After my two meals at the Pasta Garage I recalled a conversation years ago when my husband and I — both Italian, both perhaps a little over the top on food — still lived in my native Arkansas. At some gathering Little Rock someone asked us where we went for Italian food. There was a pause, then we both came up with, “St. Louis.”
I tell this story not to reinforce what many people already believe, that I’m a food snob (I’m not, really), but to point out the limitations of someone with my background reviewing the Pasta Garage.
Pasta in my life is something you often have as a first course or in a very simple dinner as the prelude to a large salad. The emphasis is on the subtle interaction of pasta and sauce, neither dominating, each complimenting the other. You finish the pasta course wishing there was just a little bit more but ready to move on to what comes next.
At the Pasta Garage, a really cool looking restaurant outpost on Delaware Avenue where the owners also make the fresh pastas they sell at retail, it’s pretty much impossible to have this kind of pasta experience. The only thing on the menu, really, is pasta.
If you ask, it’s possible to get a Caesar salad, which is a lot of romaine lettuce with croutons and a Caesar dressing, but it’s not on the menu. So, if you want some variety in your meal the only choice is to bring a friend and try more than one kind of pasta. As much as I love pasta, there is something a little daunting about a whole meal that is nothing but pasta. I want some counterpoint, whether roasted vegetables or a nice piece of grilled meat or fish, or an interesting salad.
It doesn’t help that so much of the Pasta Garage’s offerings are really rich. Consider the gnocchi. I’ve tried to make these and I know enough to admire the tender potato dumplings on offer at Pasta Garage. They are something I could certainly see buying to prepare at home.
The order we tried of spinach and cheese gnocchi with an olive oil sauce ($6 for the pasta, $2 for the sauce), was good and tasty, but so rich that, even with three people taking bites, we couldn’t finish the order. Less successful was the caprese stuffed gnocchi appetizer ($6.99). It wasn’t completely clear to me how they were cooked but the last thing must have been toasting, either in an oven or on the stove top, and that left them with a cardboard-like texture and very little flavor. I’d skip that.
The most successful dish that evening was the cacio e pepe ($9.99), a Roman standard that translates as cheese and pepper. Pasta Garage’s offering was creamier than a classic version, relying on the creamy Alfredo sauce more than cheeses, but it did get the cracked pepper right and that provided those satisfying bursts of flavor that made the dish satisfying.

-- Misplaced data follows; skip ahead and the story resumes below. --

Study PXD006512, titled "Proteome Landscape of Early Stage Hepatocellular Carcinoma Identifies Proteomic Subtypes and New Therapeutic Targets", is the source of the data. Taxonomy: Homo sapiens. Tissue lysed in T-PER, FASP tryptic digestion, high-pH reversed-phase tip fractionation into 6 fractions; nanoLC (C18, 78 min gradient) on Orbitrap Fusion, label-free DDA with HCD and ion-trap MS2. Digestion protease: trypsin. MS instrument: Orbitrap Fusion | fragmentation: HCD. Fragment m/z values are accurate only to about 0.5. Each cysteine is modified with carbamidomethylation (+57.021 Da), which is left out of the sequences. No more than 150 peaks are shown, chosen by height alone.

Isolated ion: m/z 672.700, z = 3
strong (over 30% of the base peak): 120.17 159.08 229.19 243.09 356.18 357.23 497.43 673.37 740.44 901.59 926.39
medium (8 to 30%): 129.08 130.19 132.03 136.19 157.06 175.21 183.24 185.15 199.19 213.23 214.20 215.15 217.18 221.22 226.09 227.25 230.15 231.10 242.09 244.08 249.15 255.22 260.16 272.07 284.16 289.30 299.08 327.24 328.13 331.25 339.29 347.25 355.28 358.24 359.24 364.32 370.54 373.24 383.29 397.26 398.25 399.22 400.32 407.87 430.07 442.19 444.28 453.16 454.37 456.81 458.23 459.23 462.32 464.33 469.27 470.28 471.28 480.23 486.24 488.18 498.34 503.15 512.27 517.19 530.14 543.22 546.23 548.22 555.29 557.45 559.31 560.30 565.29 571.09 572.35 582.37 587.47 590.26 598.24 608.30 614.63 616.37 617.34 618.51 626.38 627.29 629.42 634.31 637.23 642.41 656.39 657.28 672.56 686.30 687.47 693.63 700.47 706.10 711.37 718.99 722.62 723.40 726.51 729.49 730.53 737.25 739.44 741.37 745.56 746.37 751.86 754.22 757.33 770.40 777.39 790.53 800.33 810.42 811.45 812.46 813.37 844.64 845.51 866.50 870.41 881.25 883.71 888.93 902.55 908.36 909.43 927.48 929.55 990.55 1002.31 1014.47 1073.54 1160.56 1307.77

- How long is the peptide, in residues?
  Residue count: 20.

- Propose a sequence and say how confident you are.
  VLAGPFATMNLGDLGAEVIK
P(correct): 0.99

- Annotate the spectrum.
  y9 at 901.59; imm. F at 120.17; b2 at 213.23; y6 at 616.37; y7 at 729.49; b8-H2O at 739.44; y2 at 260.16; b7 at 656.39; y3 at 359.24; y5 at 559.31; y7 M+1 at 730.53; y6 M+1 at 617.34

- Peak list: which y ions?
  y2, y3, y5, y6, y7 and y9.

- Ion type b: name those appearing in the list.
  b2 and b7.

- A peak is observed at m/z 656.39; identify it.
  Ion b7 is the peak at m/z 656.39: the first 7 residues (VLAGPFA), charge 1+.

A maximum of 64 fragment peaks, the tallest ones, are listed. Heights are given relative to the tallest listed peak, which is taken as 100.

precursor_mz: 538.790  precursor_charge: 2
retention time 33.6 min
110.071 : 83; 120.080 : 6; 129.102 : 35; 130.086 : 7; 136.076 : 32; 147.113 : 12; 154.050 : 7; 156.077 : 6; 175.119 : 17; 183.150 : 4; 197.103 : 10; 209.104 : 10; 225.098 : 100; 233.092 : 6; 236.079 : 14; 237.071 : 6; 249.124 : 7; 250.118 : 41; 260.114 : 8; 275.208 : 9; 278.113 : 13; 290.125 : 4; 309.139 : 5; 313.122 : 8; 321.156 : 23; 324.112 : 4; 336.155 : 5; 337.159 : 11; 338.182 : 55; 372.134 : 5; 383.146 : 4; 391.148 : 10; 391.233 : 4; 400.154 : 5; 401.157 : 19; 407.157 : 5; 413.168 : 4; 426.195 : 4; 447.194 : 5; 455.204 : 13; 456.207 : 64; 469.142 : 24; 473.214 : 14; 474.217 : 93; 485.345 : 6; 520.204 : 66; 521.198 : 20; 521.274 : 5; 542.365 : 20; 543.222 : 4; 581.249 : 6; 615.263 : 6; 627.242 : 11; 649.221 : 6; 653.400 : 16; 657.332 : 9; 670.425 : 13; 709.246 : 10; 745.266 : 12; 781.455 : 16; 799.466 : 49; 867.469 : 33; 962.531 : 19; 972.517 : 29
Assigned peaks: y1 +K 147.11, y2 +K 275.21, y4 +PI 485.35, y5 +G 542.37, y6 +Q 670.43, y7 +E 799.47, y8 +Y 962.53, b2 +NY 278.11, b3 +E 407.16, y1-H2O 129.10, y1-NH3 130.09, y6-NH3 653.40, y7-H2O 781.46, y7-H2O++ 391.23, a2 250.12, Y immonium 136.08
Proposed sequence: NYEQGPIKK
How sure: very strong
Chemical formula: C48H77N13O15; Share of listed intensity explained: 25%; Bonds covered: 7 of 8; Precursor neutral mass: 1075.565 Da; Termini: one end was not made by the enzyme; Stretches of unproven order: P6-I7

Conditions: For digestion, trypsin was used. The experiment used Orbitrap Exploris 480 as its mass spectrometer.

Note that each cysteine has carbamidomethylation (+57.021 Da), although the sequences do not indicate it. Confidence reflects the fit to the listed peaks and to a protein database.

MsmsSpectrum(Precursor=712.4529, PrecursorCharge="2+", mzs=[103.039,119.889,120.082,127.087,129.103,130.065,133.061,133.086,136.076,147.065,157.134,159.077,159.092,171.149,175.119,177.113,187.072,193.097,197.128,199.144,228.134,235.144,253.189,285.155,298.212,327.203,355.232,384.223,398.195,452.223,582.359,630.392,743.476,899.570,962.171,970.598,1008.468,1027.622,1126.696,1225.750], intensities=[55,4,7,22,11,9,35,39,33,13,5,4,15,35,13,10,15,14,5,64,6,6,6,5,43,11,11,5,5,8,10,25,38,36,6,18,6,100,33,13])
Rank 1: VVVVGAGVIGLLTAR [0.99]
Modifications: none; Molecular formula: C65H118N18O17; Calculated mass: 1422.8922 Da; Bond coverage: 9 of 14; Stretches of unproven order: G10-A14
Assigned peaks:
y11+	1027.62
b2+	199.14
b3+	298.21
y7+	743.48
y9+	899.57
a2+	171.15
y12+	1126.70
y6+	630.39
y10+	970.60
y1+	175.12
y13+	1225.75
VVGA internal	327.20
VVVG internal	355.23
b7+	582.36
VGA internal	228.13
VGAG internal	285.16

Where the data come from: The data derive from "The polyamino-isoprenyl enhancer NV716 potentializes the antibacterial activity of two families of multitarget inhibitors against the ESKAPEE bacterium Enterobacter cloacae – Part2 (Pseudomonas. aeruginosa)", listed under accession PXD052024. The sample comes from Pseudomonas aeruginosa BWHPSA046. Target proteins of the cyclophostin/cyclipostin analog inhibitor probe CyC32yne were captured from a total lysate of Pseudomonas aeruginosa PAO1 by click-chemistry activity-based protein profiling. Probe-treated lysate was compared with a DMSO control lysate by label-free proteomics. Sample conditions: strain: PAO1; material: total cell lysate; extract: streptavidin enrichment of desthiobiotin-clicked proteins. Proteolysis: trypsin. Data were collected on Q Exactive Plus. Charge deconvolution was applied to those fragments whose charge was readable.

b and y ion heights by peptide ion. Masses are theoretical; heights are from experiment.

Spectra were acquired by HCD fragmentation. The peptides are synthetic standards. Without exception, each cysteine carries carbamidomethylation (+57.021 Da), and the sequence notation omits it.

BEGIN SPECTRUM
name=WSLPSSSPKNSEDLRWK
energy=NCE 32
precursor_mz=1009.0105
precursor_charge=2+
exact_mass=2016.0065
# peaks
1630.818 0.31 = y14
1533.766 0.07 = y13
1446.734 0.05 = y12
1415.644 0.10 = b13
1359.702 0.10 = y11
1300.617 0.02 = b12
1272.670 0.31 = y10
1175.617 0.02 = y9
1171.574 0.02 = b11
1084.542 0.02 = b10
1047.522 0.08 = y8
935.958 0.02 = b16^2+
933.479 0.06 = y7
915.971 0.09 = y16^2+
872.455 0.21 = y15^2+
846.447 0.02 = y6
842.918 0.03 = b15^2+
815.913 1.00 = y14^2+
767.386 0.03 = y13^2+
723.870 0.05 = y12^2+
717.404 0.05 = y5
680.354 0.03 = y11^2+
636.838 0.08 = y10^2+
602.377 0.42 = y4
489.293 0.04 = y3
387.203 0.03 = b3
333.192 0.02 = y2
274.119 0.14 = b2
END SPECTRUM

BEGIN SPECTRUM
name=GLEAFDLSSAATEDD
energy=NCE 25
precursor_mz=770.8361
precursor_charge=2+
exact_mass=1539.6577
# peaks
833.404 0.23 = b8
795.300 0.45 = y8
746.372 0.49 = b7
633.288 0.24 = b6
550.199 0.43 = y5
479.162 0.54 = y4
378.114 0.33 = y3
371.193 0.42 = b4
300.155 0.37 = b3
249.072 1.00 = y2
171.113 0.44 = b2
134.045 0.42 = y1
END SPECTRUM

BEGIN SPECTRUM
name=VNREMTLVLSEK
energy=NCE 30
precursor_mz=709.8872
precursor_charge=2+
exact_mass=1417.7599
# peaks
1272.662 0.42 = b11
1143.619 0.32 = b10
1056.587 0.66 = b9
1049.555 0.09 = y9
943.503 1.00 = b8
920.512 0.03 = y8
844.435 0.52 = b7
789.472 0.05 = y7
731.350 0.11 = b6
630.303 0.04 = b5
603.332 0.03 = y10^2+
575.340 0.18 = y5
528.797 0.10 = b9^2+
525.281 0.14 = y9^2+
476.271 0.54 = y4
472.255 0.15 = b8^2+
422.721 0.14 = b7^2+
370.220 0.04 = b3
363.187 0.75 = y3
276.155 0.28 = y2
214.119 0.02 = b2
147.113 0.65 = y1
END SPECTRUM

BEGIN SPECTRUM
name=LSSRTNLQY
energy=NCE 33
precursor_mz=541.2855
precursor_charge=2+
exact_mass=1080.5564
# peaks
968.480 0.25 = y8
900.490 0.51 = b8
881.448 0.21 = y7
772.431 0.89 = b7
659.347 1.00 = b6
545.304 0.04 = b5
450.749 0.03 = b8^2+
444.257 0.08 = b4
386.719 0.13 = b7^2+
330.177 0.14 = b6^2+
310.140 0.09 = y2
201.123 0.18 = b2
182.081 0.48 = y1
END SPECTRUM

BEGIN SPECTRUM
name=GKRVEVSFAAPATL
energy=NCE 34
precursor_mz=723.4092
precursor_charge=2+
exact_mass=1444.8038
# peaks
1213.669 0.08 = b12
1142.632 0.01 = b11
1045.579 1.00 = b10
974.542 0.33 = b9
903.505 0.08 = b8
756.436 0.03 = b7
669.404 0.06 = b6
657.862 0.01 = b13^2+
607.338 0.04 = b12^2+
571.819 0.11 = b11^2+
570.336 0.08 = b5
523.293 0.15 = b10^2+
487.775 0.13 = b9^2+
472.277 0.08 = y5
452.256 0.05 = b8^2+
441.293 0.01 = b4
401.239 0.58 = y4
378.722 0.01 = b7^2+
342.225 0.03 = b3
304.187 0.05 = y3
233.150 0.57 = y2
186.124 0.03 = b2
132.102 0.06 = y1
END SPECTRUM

The least successful entree that night was the lasagna ($10.99). Here, too much was just too much. Although the sheet noodles were fresh and tasty, they were overwhelmed by the sausage, beef, ricotta and mozzarella, all almost drowned in what to my taste was a marinara sauce that relied much more on spices than tomatoes for flavor.
At lunch another day I tried the mac & cheese ($9.99), which I would recommend. Maybe, since it competed in my taste memory with the primitive American cheese and tough noodle mac and cheese of my youth, it had nowhere to go but up. Still, I thought it was a quite nice blend of pasta and smoked Gouda with little chunks of prosciutto livening up the mixture.
The fettuccine carbonara we tried at lunch ($9.99) was OK but a far cry from the dish I think of as bacon and egg pasta. At it’s best, noodles are coated in mixture of pan fried bits of bacon, pancetta or guanciale (cured pork jowl), cheese and black pepper, with eggs added in the serving bowl that are cooked slightly by the hot pasta to create a silky texture. Perhaps some fresh parsley or rosemary could be added but that’s about it. No subtle egg in the Pasta Garage version, instead it was pancetta and white cream sauce with green peas and grape tomatoes added to the mix.
This is my take away: If you are happy with a large serving of rich pasta as a meal you will probably be happy with your meal at Pasta Garage. If you expect an Italian trattoria specializing in pasta you are likely to be disappointed, particularly since, whatever the strengths or weaknesses of the food, Pasta Garage does not have a liquor license.
Jacalyn Carfagno: 859-231-1652.
Pasta Garage Italian Cafe
Where: 962 Delaware Ave.
Hours: 11 a.m.-8 p.m. Sun.-Wed., 11 a.m. to 9 p.m. Thurs.-Sat.
Notes: Major credit cards accepted, vegetarian options, handicap accessible